When the price is not right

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 - CandaceStuart
Candace Stuart, Editor

What happens when you have a wide variation in pricing and the potential for a flood of demand? Scrutiny, hopefully.

The company Castlight Health released findings this week from its analysis of pricing paid for commercially insured patients for four procedures. One was a lipid panel, the kind ordered to gauge cholesterol levels in patients. The analysis found huge variation, both locally and nationally.  

While Dallas had an average price of $47, its outlier high was $343. The price for a lipid panel in Birmingham, Ala., averaged $17 and ranged from $15 to $31.

The analysis also looked at head CT scans, lower back MR imaging and a primary care visit. A head CT could be as high as $1,646 nationally or as low as $333. MRIs were all over the map, too, at nearly $3,000 or just above $500. Visiting a primary care physician was relatively pricey in San Francisco, at an average cost of $251, yet only $117 in Fresno, Calif.

Recent recommendations for reducing the risk in atherosclerotic cardiovascular disease, if followed, are expected to increase the population of adults eligible for statin therapy by many millions in the U.S. Some estimates go as high as almost 13 million. While the U.S. guidelines did away with aiming for low-density lipoprotein cholesterol targets, they do call for testing to measure effectiveness and adherence.

This week, a group of prominent British physicians challenged the National Institute for Health and Care Excellence (NICE) in a letter over its proposed cholesterol guidelines, which would make anyone with a 10-year risk of cardiovascular disease of 10 percent or higher eligible for statin therapy. NICE is sticking with its recommendation.

First, being eligible and getting statins are two different things. The American Heart Association and the American College of Cardiology recommend using a qualifying risk score as an opportunity to discuss risk factors and modifiable behaviors with patients. For some, statin therapy clearly will be medically beneficial. For others, the physician and patient may decide another course of action. Lipid panels, to some degree, likely will be part of the equation.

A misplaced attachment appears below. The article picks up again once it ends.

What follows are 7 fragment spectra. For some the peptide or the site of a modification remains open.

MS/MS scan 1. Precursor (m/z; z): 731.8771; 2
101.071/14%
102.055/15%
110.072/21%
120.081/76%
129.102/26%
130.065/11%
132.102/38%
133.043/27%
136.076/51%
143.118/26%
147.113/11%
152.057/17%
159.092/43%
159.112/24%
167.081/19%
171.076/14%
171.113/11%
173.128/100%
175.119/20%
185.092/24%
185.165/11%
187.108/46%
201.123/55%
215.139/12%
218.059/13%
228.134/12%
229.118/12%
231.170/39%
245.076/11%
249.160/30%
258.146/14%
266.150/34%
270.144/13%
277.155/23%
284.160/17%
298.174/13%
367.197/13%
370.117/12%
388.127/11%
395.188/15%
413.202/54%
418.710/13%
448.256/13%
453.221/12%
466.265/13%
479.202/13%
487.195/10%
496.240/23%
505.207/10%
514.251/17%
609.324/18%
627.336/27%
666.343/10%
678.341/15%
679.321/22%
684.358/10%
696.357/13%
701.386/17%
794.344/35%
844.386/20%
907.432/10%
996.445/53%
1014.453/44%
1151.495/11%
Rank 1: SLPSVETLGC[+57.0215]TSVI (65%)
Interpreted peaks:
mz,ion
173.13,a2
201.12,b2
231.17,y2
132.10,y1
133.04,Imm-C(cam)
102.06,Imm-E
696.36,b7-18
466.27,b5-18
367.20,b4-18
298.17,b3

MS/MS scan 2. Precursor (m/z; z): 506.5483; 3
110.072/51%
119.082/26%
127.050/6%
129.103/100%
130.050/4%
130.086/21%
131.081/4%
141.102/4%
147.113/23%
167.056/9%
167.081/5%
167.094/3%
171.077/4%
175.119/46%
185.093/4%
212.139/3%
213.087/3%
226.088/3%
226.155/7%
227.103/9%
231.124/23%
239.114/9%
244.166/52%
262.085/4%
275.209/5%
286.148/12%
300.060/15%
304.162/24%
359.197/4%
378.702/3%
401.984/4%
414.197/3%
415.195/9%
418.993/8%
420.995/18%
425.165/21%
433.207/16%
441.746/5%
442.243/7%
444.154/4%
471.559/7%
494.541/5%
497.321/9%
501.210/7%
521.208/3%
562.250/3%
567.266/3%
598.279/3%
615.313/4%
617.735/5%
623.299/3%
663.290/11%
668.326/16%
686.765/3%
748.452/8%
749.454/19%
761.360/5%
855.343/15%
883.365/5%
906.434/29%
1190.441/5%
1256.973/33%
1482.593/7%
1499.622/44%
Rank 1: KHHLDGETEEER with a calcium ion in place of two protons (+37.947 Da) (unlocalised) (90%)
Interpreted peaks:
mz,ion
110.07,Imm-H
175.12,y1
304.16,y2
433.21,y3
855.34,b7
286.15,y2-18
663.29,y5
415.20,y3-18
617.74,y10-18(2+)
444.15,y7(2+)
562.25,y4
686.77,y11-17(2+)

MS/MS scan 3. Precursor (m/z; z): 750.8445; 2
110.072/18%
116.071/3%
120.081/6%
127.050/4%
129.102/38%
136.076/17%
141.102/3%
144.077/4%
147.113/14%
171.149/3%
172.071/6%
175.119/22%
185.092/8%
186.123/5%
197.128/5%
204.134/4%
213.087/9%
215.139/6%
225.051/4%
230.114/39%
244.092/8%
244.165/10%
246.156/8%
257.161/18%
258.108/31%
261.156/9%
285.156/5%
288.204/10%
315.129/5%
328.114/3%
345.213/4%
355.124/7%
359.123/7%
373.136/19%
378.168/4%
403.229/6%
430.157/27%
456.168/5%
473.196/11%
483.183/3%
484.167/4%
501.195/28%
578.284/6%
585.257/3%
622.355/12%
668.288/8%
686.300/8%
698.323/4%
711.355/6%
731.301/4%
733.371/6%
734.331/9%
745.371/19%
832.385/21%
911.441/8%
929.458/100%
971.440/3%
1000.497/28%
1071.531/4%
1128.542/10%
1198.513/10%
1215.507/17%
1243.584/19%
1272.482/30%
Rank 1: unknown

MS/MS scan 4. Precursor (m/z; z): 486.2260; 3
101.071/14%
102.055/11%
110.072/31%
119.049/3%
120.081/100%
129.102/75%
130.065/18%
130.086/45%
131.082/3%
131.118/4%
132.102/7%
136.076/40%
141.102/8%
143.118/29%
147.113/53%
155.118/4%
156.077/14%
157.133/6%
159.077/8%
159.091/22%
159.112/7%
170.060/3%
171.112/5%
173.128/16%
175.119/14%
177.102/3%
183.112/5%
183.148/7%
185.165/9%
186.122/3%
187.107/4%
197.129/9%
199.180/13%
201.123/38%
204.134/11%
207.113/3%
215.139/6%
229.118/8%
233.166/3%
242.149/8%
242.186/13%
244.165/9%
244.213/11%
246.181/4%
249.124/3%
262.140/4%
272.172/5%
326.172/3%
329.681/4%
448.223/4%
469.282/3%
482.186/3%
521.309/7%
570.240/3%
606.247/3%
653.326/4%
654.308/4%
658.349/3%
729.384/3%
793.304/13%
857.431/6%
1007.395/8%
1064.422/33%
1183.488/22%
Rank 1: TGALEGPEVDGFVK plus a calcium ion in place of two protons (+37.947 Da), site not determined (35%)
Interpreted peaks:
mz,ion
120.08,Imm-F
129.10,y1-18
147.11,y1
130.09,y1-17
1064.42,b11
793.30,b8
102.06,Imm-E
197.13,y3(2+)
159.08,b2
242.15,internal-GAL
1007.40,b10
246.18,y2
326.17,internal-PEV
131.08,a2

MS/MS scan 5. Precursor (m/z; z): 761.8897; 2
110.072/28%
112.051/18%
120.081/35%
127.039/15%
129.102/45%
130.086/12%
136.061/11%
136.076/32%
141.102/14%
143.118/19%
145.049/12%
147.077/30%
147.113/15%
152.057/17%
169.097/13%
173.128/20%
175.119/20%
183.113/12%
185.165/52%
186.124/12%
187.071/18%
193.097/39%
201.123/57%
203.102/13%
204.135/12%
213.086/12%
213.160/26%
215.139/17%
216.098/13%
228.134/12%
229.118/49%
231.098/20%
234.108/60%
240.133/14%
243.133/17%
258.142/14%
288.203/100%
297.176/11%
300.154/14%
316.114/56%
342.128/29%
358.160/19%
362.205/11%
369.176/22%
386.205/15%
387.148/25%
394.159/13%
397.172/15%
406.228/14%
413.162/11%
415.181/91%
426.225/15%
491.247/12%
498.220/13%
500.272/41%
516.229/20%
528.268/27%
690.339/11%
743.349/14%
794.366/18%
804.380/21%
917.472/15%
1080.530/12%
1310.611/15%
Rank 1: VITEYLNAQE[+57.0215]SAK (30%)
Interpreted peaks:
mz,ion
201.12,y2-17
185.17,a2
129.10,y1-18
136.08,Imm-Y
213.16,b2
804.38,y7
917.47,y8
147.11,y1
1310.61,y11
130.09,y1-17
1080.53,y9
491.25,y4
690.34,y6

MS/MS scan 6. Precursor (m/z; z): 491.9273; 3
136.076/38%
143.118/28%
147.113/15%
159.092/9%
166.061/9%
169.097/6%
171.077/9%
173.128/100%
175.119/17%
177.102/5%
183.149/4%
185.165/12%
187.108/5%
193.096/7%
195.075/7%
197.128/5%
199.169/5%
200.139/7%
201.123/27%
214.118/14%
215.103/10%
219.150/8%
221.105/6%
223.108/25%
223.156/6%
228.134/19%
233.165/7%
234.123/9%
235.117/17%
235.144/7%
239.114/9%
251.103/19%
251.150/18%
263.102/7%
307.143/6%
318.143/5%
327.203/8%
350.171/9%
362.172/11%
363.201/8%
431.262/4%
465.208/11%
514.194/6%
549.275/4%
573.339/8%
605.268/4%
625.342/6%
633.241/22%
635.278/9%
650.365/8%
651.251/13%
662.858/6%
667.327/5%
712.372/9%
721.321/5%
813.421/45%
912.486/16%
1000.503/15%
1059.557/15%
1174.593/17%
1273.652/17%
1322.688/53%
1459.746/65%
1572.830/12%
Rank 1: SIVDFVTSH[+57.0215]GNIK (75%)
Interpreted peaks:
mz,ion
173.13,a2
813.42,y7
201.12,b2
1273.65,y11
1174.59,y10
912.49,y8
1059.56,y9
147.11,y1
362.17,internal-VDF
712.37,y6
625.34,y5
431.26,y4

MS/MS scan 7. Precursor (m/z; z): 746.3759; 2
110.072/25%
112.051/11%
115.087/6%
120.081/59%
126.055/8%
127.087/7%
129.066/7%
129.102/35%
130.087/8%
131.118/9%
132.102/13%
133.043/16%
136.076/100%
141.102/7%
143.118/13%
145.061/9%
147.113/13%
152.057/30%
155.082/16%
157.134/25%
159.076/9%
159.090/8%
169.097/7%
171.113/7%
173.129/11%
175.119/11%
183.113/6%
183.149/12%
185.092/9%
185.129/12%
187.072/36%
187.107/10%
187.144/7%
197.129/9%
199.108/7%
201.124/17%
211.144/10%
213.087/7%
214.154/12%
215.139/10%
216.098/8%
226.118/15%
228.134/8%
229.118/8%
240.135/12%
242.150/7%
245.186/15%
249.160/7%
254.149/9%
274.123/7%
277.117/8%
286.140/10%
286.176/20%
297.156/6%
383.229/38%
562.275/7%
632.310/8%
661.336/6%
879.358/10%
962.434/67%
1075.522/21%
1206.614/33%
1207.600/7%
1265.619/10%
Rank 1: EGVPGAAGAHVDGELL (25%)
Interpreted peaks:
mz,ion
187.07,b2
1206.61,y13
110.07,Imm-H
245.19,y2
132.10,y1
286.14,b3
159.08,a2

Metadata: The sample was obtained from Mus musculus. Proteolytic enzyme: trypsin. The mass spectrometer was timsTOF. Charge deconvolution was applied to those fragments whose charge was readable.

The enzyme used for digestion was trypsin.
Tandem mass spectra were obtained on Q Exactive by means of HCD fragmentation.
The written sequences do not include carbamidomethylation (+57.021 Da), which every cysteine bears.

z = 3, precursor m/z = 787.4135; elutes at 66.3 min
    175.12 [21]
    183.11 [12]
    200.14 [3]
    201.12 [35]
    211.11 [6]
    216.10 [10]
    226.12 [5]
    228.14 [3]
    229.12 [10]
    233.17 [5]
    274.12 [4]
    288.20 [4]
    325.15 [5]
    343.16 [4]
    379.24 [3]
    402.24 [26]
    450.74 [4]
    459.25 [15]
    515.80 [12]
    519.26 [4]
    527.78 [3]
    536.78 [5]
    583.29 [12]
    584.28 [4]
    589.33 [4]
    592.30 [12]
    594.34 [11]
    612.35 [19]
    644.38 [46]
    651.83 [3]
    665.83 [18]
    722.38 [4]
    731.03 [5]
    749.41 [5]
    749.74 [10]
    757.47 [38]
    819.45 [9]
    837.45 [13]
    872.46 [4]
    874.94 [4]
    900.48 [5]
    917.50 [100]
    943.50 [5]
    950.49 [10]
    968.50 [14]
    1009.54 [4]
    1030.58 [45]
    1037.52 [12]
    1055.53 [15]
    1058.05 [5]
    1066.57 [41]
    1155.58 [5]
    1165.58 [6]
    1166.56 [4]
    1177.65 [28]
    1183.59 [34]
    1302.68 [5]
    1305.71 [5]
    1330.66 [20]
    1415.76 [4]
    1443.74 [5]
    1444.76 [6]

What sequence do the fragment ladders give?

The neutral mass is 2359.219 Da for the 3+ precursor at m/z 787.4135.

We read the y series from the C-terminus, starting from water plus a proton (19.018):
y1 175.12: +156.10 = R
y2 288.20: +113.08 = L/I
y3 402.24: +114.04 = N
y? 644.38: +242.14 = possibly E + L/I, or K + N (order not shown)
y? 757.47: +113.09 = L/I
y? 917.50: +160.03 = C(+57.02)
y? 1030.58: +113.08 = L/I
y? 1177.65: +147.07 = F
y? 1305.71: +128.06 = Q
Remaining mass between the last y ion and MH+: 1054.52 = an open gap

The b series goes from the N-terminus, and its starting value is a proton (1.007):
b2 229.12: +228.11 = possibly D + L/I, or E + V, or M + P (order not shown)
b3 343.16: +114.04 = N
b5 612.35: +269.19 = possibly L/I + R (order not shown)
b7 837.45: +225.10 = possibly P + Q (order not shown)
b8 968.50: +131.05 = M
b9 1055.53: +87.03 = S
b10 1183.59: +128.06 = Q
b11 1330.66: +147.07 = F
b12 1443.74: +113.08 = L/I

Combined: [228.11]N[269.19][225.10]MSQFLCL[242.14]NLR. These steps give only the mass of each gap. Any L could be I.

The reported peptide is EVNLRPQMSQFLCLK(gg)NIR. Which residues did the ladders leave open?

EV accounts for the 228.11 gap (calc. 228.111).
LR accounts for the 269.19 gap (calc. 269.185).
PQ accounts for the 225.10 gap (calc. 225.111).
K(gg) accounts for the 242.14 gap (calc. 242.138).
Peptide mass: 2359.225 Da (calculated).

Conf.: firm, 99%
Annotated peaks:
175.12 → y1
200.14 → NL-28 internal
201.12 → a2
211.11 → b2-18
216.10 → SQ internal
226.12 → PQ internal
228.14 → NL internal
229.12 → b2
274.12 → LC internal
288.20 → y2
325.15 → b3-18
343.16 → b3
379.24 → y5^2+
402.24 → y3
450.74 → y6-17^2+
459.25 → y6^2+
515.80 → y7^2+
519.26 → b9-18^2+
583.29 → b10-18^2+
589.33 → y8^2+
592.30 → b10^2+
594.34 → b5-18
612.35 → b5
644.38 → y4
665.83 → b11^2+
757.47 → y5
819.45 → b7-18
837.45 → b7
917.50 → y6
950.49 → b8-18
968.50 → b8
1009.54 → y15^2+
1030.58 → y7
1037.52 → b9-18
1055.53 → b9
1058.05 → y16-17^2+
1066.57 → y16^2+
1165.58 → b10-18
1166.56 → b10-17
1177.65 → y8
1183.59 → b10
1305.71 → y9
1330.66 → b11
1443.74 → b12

Castlight Health helps employers manage their staff’s health benefits. Insured patients often don’t see the bill, and unless their co-pay is high, probably aren’t too engaged. But employers looking at the upward trajectory in benefit payments are.

Much of the discussion about the cholesterol guidelines has focused on the potential for under- and overtreatment. Ultimately, the guidelines are designed to prevent MI, stroke and cardiovascular-related deaths, which is laudable. That goal should not be sidetracked by price gouging.

A difference in pricing of many hundreds of dollars for a lipid panel seems ridiculous. Castlight said it was trying to bring transparency to healthcare pricing. No doubt there was an element of marketing driving its public release of results as well. Nonetheless, we need more of this kind of scrutiny to ensure that care is equitable and affordable, now and in the future.

On another note, be sure to check our coverage next week of MedAxiom’s Cardiovascular Service Line Symposium. This is an in-the-trenches event designed to help physicians, administrators and others build, maintain and improve their service lines. There will be real-world examples of what works and what doesn’t, insights on today’s challenges and a look at what lies ahead. Stay tuned.

Candace Stuart

Cardiovascular Business, editor